Dubai: A.S. Watson Group, the Hong Kong-based health and beauty retailer that owns chains such as Superdrug, is eyeing an entry into the UAE, with plans to bring in one of its brands next year.
The company is already in early talks with potential partners in the UAE, and is looking at bringing its Watsons chain of health care and beauty stores to the country.
Malina Ngai, group chief operating officer of A.S. Watson, said that a large population of young females coupled with their strong use of social media and knowledge about international beauty products make the UAE an appealing market for the company. That is also the case in Saudi Arabia, where the group aims to expand next.
2,000pieces of face mask is sold by the firm every minute in Asia
“It’s not so much just about age; the younger population is more connected socially and very active socially, so for the beauty category, that’s very helpful …” she said. “I hope early next year we can start to be here, but we are still doing some groundwork in terms of talking to people and trying to set something up.”
The company’s entry would come at a time when the retail sector has been softening as a result of a slowdown in consumer spending and growth in e-commerce. Many brick and mortar retailers are also having to close down some outlets as footfall declines and shoppers head online.
A.S. Watson says, however, it can use such slowdown to its advantage.
“We do follow and are aware there is slight softening in the retail market. But there are always opportunities when the market is softer, especially for new entries,” Ngai said.
“For retail, we have to rent the space and there’s a lot of cost involved, so when the market is softer, it’s a good opportunity for us to get the better spot with more affordable rent and give us some time to build that up.”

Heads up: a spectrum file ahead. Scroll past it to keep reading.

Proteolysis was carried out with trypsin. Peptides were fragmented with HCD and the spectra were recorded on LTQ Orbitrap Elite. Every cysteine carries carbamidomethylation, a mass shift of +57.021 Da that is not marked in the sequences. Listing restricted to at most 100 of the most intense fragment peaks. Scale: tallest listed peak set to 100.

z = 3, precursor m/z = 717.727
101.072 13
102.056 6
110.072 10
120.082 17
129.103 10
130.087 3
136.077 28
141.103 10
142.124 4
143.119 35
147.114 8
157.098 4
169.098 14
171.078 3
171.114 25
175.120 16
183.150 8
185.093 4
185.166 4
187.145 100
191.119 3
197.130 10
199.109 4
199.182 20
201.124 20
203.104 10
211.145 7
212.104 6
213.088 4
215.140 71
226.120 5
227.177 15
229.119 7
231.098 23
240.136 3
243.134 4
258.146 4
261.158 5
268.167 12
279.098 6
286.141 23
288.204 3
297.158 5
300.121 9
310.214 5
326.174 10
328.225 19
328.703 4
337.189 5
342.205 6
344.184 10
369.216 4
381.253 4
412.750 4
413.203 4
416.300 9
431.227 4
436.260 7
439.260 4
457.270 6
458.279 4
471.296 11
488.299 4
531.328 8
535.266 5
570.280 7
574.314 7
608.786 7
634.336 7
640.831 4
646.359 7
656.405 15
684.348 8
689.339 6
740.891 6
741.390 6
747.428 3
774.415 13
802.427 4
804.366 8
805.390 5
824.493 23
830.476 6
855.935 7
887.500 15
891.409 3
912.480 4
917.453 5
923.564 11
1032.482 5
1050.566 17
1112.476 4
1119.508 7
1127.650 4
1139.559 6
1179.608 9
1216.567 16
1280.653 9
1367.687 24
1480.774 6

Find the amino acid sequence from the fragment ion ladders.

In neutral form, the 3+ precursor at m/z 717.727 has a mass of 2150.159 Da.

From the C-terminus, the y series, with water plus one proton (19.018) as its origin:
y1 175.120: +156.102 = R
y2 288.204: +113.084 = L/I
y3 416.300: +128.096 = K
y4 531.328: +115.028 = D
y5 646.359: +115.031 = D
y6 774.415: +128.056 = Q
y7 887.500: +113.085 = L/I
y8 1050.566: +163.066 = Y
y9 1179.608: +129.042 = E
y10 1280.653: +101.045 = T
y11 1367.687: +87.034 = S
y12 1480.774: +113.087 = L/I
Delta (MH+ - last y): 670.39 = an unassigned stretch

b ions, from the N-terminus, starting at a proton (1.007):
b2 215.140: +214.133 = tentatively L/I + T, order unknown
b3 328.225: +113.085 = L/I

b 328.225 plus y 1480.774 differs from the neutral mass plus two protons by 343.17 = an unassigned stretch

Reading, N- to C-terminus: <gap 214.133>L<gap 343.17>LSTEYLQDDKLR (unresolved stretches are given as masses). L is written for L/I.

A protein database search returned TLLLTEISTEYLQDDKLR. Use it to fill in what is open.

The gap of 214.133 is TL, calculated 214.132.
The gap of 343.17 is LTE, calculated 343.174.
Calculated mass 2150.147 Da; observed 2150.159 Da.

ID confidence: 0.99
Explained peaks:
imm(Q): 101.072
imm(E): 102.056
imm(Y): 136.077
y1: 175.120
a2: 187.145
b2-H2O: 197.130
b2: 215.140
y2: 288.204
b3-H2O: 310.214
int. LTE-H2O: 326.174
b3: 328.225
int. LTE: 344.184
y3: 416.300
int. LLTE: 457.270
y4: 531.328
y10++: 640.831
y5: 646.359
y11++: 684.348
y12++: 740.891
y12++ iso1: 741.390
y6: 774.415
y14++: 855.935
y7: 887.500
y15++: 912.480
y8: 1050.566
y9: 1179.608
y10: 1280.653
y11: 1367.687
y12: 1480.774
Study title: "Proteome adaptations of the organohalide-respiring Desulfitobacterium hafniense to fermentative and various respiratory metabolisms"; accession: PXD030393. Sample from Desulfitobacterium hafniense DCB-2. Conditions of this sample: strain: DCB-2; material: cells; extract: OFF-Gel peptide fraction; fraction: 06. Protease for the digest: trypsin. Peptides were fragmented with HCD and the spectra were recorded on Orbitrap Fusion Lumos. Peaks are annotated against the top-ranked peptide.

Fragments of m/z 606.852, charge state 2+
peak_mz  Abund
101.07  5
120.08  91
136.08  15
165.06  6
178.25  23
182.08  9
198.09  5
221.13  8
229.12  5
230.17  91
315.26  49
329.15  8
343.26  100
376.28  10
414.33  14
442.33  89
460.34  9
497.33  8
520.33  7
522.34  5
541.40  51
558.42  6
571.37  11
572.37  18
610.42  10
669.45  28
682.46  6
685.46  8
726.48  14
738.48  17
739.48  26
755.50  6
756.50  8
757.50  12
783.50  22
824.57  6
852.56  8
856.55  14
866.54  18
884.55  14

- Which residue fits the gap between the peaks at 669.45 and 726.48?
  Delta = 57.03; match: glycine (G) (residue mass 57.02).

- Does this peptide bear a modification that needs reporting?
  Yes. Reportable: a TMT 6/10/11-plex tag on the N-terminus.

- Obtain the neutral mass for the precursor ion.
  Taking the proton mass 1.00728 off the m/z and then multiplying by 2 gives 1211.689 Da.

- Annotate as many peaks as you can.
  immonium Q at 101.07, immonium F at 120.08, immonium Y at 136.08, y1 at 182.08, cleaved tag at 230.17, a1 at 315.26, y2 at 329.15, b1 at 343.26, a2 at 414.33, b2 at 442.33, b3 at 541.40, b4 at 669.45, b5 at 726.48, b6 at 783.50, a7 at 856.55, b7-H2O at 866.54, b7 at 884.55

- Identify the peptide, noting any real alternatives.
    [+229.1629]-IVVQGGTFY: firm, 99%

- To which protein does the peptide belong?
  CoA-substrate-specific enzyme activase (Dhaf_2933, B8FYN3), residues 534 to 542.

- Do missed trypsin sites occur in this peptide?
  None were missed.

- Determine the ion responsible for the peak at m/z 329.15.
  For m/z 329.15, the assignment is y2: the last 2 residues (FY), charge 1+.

$22bis the revenue of the company
According to research from Alpen Capital, the UAE may well see oversupply in its retail market, with about two million square metres of additional space coming into the market between 2018 and 2023. This is against growth in retail sales of about 4 per cent in that same period.
But A.S. Watson says that the beauty industry tends to be more resilient than many others. Ngai cites data from Euromonitor, which shows that the compound annual growth in the value of beauty products purchased is around 5 per cent. The volume growth (or the number of actual products purchased), in comparison, is 3 per cent.
“One interpretation for this [difference in numbers] is that customers around the world don’t mind paying a premium for beauty if the product is innovative and fun,” she said.
In an interview with Gulf News in Dubai, Ngai said that historically, when consumer spending has slowed down, that affected personal care products, but did not hit cosmetics as hard.
“The beauty category is quite resilient. We have this joke that when times are good, people want to buy more products, and even when times are bad, people still want to buy beauty products because it makes them feel good,” she said.
Ngai is referring to the ‘lipstick effect,’ which is a theory that at times of an economic slowdown, consumers are more willing to buy cheaper luxury products. Instead of an expensive mobile, for example, they may buy a pricey lipstick for a similar feel-good effect. The theory is based on an assumption that consumers will buy luxury items even when there is a crisis — but they will opt for cheaper luxury.
In Asia alone, A.S. Watson sells 2,000 pieces of face mask every minute, Ngai said, with more and more young people buying skincare products as they learn about them from social media.
A.S. Watson is a unit under parent company CK Hutchinson, which is publicly listed in Hong Kong. It brought it revenues of $22 billion and operates 12 different retail brands across 25 markets in the world. The company is targeting a $30 billion turnover over the next five to 10 years.